Workers Struggles: Europe, Middle East & Africa


Belgian public sector workers hold second nationwide strike

Belgian public sector workers held a second 24-hour national strike on October 28 to protest government plans to increase the retirement age from 58 to 60. Tens of thousands demonstrated in the capital Brussels.

The first strike was held on October 7 and brought much of the country to a standstill. The action on October 28 affected transport, education and government services in most towns and cities. Charleroi airport, south of Brussels, was also shut down. Train services were not affected as the trade unions agreed to keep them open so that protesters could get to and from the capital.

The government of Prime Minister Guy Verhofstadt has rejected demands to reopen talks with the trade unions on the proposed changes to the pension system.

Shell oil workers in the Netherlands strike in pensions dispute

On October 31, Dutch workers employed by the oil company Shell began their first strike since 1979. The employees are protesting plans by Shell to raise the retirement age to 65 from 60 and force workers to contribute to their pensions.

The strike began when Shell allowed a deadline to pass set by the trade union to reach an agreement over the issue of pension reform. The Dutch government said that it did not plan to intervene and that it was up to the two parties to resolve the dispute.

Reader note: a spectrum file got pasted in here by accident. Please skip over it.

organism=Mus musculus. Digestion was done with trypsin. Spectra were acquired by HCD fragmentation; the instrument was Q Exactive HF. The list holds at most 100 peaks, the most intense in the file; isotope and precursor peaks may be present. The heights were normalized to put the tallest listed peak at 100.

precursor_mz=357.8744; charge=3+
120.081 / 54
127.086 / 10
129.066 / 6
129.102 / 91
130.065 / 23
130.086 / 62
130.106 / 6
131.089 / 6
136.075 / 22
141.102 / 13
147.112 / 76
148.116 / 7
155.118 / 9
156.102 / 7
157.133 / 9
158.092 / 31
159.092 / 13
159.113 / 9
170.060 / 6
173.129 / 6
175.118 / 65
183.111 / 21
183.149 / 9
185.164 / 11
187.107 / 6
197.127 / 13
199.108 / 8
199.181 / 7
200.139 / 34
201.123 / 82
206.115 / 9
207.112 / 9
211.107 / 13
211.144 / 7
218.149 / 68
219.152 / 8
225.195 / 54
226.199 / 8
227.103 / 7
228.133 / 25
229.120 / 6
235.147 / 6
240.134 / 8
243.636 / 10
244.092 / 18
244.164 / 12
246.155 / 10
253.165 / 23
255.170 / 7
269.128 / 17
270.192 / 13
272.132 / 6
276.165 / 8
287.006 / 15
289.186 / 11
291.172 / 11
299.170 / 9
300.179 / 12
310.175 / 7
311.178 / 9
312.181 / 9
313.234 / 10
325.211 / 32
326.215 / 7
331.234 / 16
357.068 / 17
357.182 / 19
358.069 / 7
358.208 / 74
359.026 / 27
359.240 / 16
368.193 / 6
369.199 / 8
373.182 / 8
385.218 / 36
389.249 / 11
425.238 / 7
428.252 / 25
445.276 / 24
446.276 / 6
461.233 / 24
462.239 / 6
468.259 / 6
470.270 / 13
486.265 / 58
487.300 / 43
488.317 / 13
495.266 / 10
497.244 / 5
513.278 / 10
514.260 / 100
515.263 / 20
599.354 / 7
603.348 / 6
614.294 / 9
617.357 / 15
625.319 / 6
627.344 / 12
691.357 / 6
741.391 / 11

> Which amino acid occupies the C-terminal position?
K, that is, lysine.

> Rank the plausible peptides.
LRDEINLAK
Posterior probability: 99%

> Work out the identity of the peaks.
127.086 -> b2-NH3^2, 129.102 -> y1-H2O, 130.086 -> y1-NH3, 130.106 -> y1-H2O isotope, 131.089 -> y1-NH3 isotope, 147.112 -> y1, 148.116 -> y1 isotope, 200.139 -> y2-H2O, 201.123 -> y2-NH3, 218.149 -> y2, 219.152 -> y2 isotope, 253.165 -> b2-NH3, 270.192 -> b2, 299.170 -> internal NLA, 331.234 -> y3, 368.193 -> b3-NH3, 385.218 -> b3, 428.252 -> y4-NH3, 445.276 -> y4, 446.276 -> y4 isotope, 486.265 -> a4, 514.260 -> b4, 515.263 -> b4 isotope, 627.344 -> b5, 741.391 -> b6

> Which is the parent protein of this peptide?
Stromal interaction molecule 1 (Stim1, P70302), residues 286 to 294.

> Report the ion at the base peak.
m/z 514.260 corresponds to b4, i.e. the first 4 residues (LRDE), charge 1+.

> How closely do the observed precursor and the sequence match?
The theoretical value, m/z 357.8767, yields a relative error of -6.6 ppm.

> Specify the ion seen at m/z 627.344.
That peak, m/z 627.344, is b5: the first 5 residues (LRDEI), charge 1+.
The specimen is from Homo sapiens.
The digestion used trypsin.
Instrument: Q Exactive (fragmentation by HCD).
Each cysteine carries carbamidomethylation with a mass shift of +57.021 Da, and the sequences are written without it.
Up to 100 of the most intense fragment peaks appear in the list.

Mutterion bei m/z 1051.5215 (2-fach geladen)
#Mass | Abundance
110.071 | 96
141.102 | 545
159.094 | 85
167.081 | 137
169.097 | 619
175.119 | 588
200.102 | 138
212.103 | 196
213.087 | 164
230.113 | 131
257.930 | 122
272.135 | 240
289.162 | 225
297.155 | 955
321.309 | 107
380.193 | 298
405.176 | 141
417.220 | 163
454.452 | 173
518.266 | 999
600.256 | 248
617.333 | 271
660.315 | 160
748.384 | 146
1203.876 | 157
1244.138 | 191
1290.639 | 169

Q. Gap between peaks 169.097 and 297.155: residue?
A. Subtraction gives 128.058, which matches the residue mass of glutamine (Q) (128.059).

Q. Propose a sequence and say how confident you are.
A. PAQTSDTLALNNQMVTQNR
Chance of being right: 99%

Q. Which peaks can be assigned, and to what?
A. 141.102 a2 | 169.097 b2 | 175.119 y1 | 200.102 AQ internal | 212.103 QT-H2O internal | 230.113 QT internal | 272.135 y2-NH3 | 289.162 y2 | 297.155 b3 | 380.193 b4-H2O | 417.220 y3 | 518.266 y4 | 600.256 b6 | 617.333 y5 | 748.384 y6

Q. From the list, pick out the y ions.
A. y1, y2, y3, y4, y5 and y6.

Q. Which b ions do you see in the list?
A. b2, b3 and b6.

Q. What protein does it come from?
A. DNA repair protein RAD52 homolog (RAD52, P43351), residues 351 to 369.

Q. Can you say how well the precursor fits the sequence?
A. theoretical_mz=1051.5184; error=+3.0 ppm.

Coal miners begin nationwide strike in Spain

Miners in Spain began a 48-hour national strike on November 3. The previous day negotiations between the government and the CCOO and the UGT trade unions ended without agreement.

The stoppage is expected to involve more than 8,000 miners nationwide and has been called to protest government plans to reform the coal industry, including the imposition of an early retirement age of 45 on miners. The trade unions favour an early retirement scheme and have proposed that miners retire at 52 years of age.

In the Asturias region, which is the biggest mining area in Spain, all the pits were closed with some roads being blocked by striking miners. Miners in Galicia, Aragon, Andalusia, Castilla-La Mancha and Catalonia and Asturias are involved in the stoppage.

Ford workers at Russian plant stage warning strike

Staff employed at Ford Motor’s Russian plant in Vsevolozhsk outside St. Petersburg staged a warning strike November 2 to demand a 30 percent increase in wages and the introduction of an extra month’s salary at the end of each year.

The workers have threatened to hold a sit-in at the plant next week if the dispute is not resolved.

Hospital workers in Newcastle demand pay parity

On October 31, 600 hospital workers staged a 24-hour strike action at four hospitals in Newcastle, northeast England. The dispute started two days earlier when staff began an overtime ban to demand a pay increase. Strikes were held at the Newcastle’s Royal Victoria Infirmary, General, Freeman and Walkergate hospitals.

The Unison public sector trade union says that some long-serving workers are being paid less than new recruits under the government’s new pay system, Agenda for Change.